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Bulk condo buyer plans summer offensive

The novel coronavirus pandemic has roiled real estate markets by slashing sales activity, scrambling resale and rental pricing and disrupting construction timelines, but for the Condo Store group of companies, 2020 could end up being one of the busiest years on record.

Simon Mass

“For the second half of this year, we’re going to have one of our best six-month periods ever,” said Simon Mass, who cofounded the Condo Store in 2007. “We’ve signed up on four projects – that’s more than we’d normally do. We’re quite happy about it. … For developers thinking about delaying their launches, our program really works well for them.”

The “program” Mr. Mass is talking about is the somewhat unique model of buying preconstruction units in condominium projects. Beginning with one of the predecessor companies of the Condo Store, Hyde Park Group (which boasted of its international client base from Israel and the UAE), Mr. Mass has assembled a sort of buyers club over more than 20 years (he doesn’t like to call it a syndicate) consisting of more than 300 high-net-worth individuals who are prepared to buy new condo apartments at least once a year. The Condo Store presents them with two to five projects a year for consideration, a fraction of the 150 or so that launch across the country.

“We very much try to cherry-pick a deal that provides us with a return,” he said. The average year sees Condo Store clients doing $500-million to $1- billion in contracts purchased, and Mr. Mass estimates the Condo Store has facilitated the sale of more than 53,000 condo units with gross sales passing $23-billion.

In its first postcoronavirus investment project, Mr. Mass’s syndicate is buying 40 per cent of the 185 units of the 181 East project on the southwest corner of Toronto’s Sheppard Avenue and Willowdale Avenue, and the Condo Store company is exercising an option to buy another 40 per cent of the building to sell to the public through its brokerage arm. The purchase could be worth as much as $143-million.

“We’ve never advertised or gone out to recruit clients. Pretty much all of our business has been referrals,” Mr. Mass said. In a given year maybe 15 per cent of the group drops off, having reached their investment goals, but “we average the same amount of new clients joining us.”

The Condo Store also operates a more traditional condo sales department and brokerage, but the core of the business is the maintenance of this club of buyers, some of whom have been buying with Mr. Mass from the very beginning. Maintaining long-term relations with developers is the other part of his business model.

“Whether it was 100 units or 50 units, he always delivered,” said Walter Jensen, principal in the CanAlfa Group, which drove the development of Liberty Village. “We had a relationship over 15 years.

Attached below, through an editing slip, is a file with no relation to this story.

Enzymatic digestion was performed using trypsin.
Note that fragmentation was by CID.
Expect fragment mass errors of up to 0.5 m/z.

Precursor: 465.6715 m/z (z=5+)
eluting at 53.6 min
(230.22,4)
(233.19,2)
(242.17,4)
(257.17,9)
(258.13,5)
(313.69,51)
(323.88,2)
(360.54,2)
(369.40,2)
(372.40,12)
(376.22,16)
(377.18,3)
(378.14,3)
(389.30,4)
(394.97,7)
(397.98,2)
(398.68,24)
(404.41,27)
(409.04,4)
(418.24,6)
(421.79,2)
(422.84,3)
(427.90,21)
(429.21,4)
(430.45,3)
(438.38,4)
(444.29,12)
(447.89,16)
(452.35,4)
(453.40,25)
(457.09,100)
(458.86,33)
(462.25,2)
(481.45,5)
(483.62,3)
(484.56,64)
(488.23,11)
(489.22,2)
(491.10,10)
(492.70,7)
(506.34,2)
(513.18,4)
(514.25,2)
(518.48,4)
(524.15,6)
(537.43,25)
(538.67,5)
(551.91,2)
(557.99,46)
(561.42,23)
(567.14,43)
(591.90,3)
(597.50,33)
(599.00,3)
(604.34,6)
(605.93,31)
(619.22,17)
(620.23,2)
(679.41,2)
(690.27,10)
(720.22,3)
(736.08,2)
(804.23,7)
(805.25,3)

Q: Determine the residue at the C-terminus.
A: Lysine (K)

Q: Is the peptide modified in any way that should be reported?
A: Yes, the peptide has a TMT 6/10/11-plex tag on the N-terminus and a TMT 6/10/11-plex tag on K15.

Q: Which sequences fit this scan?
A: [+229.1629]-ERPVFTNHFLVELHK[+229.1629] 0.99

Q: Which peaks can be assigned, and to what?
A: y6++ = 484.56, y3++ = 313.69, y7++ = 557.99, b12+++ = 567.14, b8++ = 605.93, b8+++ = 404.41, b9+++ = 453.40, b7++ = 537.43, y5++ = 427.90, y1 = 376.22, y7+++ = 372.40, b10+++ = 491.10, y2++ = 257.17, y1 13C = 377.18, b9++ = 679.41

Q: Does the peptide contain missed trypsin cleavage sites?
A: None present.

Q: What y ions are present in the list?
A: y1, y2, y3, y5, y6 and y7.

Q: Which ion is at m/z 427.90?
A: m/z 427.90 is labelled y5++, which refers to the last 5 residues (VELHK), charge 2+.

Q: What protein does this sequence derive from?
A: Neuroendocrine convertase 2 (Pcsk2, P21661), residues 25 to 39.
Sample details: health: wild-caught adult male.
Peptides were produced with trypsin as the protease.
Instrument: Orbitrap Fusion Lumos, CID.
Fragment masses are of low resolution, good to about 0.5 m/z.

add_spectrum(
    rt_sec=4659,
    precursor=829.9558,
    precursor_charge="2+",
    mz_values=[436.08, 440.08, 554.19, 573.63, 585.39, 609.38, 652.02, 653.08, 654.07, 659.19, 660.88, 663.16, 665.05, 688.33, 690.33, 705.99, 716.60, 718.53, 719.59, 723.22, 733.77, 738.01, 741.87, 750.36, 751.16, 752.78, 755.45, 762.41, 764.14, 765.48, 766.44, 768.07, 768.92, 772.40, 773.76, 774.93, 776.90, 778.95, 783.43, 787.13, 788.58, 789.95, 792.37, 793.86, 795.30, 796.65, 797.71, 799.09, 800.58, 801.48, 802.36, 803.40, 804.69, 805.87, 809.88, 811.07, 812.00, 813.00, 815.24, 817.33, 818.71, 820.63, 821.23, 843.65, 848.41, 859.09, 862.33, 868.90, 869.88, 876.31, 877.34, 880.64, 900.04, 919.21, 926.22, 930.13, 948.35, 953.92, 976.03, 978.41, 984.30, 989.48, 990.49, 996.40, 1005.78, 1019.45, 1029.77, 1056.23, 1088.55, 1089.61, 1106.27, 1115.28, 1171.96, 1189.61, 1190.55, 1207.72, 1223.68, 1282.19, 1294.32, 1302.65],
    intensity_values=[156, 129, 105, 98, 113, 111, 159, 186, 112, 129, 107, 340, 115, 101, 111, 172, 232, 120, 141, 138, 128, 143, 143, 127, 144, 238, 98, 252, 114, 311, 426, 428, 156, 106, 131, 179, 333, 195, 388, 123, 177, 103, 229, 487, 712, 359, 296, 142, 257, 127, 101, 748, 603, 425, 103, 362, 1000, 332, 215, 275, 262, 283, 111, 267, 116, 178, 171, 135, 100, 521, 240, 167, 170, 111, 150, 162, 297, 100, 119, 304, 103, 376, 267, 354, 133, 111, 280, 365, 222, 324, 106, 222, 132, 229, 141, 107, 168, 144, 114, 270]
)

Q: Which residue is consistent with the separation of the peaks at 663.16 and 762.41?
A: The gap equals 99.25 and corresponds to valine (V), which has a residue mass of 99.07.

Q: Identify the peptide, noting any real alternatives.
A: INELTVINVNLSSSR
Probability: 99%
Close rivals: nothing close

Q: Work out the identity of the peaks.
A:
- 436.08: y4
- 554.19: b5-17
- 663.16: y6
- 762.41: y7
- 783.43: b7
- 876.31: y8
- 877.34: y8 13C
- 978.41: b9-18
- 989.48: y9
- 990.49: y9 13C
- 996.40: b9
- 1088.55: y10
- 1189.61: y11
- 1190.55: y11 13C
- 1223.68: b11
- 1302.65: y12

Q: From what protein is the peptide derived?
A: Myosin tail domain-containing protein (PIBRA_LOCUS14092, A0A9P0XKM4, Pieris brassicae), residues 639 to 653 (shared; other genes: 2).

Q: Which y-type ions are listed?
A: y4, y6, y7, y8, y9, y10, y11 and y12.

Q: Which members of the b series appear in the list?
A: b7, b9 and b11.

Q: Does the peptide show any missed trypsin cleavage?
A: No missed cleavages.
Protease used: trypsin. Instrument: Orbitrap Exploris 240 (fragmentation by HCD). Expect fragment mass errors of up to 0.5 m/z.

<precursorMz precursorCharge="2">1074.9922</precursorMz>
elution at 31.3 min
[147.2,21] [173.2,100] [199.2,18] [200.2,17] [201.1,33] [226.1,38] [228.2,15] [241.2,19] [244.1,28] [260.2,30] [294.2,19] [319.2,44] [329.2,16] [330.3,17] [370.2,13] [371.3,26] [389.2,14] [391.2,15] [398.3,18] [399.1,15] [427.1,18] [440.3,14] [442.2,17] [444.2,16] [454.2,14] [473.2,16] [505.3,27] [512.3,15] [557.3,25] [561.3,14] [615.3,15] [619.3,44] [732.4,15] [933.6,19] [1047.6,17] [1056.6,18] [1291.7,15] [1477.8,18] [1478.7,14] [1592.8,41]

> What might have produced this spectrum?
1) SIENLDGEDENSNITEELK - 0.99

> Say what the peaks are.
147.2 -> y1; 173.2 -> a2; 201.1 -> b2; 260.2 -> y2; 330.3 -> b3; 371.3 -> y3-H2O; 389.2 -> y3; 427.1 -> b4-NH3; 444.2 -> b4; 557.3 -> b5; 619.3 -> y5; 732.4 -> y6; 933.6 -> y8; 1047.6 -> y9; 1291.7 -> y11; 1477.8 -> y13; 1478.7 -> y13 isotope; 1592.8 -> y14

The Condo Store is purchasing 40 per cent of the 185 units of Toronto’s 181 East project, pictured in a rendering, for its first post coronavirus investment project.
The Condo Store is purchasing 40 per cent of the 185 units of Toronto’s 181 East project

“When we got into high-rise we decided to launch two towers at the same time – 850 units – but we were in a quandary: The world was slowing down [this was just prior to the financial 2008 financial crisis]. We got a little nervous,” Mr. Jensen said.

“I decided we really needed to get a chunk of our units presold, but there were very few players in the marketplace capable of placing a bulk sale. We got off on the right foot, [Mr. Mass] wanted to get going, we wanted to get going, and we did a lot of business. Every building we did after that, Simon did a bulk deal with us.”

What Mr. Mass sees now is a marketplace where developers are testing out new ways to sell online, limited by the pandemic from having busy presentation centres or massive condo launch parties with thousands of brokers that sell out buildings in one day.

The potential for more developers to take more risk out of their projects is enticing, but it comes with a built-in limit. “I would love to scale it, and do 10 times the business,” Mr. Mass said. But, he said, that could mean diluting the quality of his investor pool and potentially offering a worse deal to those buyers.

“The structure of our deals are so aggressive in favour of the investor it’s difficult to get more developers to play with us,” Mr. Mass said.

“Before they open up sales to the general public we’ve already done our deal. I never buy with a typical deposit structure [in some projects a 20-per-cent deposit is typical]: My whole model is [5-per-cent] or 10-per-cent down. We like to buy a minimum of 25 per cent of a building,” and usually that means there’s a possibility of a discount for the price, too. “They don’t get a discount,” said Dan Flomen, executive vicepresident of Empire Communities.